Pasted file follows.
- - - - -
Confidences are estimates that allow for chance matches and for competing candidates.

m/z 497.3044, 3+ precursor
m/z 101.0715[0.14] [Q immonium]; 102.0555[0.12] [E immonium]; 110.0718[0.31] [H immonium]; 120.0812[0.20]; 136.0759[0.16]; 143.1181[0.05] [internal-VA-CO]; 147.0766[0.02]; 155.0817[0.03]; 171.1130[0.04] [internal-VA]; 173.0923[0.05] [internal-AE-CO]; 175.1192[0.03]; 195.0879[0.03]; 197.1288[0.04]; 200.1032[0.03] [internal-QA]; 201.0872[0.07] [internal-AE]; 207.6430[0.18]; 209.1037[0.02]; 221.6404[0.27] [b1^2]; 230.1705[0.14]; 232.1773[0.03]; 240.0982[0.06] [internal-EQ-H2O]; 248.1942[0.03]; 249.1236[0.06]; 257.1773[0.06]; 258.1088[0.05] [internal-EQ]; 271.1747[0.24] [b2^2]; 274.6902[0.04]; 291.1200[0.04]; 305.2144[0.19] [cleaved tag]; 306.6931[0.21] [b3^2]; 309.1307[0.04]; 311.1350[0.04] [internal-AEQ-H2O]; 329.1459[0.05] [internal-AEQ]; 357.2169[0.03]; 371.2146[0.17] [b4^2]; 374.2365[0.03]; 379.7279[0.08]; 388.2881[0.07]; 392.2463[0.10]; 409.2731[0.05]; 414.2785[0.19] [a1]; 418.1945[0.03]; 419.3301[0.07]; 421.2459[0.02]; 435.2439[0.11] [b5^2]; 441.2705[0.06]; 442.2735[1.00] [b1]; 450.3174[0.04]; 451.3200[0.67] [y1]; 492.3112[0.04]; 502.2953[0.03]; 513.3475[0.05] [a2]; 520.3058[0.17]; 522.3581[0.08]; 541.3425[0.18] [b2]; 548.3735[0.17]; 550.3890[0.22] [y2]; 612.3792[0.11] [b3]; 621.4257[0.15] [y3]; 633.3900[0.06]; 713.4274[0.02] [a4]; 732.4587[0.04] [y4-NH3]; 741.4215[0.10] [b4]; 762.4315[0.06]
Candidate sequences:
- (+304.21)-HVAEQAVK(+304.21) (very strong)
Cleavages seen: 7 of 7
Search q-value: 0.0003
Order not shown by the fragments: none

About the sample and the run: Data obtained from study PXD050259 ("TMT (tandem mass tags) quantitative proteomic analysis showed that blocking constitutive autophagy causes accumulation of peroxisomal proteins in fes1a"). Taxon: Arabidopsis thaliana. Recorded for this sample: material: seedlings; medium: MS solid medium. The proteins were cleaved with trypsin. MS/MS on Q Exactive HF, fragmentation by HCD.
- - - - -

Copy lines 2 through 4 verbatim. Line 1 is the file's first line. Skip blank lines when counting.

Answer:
m/z 497.3044, 3+ precursor
m/z 101.0715[0.14] [Q immonium]; 102.0555[0.12] [E immonium]; 110.0718[0.31] [H immonium]; 120.0812[0.20]; 136.0759[0.16]; 143.1181[0.05] [internal-VA-CO]; 147.0766[0.02]; 155.0817[0.03]; 171.1130[0.04] [internal-VA]; 173.0923[0.05] [internal-AE-CO]; 175.1192[0.03]; 195.0879[0.03]; 197.1288[0.04]; 200.1032[0.03] [internal-QA]; 201.0872[0.07] [internal-AE]; 207.6430[0.18]; 209.1037[0.02]; 221.6404[0.27] [b1^2]; 230.1705[0.14]; 232.1773[0.03]; 240.0982[0.06] [internal-EQ-H2O]; 248.1942[0.03]; 249.1236[0.06]; 257.1773[0.06]; 258.1088[0.05] [internal-EQ]; 271.1747[0.24] [b2^2]; 274.6902[0.04]; 291.1200[0.04]; 305.2144[0.19] [cleaved tag]; 306.6931[0.21] [b3^2]; 309.1307[0.04]; 311.1350[0.04] [internal-AEQ-H2O]; 329.1459[0.05] [internal-AEQ]; 357.2169[0.03]; 371.2146[0.17] [b4^2]; 374.2365[0.03]; 379.7279[0.08]; 388.2881[0.07]; 392.2463[0.10]; 409.2731[0.05]; 414.2785[0.19] [a1]; 418.1945[0.03]; 419.3301[0.07]; 421.2459[0.02]; 435.2439[0.11] [b5^2]; 441.2705[0.06]; 442.2735[1.00] [b1]; 450.3174[0.04]; 451.3200[0.67] [y1]; 492.3112[0.04]; 502.2953[0.03]; 513.3475[0.05] [a2]; 520.3058[0.17]; 522.3581[0.08]; 541.3425[0.18] [b2]; 548.3735[0.17]; 550.3890[0.22] [y2]; 612.3792[0.11] [b3]; 621.4257[0.15] [y3]; 633.3900[0.06]; 713.4274[0.02] [a4]; 732.4587[0.04] [y4-NH3]; 741.4215[0.10] [b4]; 762.4315[0.06]
Candidate sequences: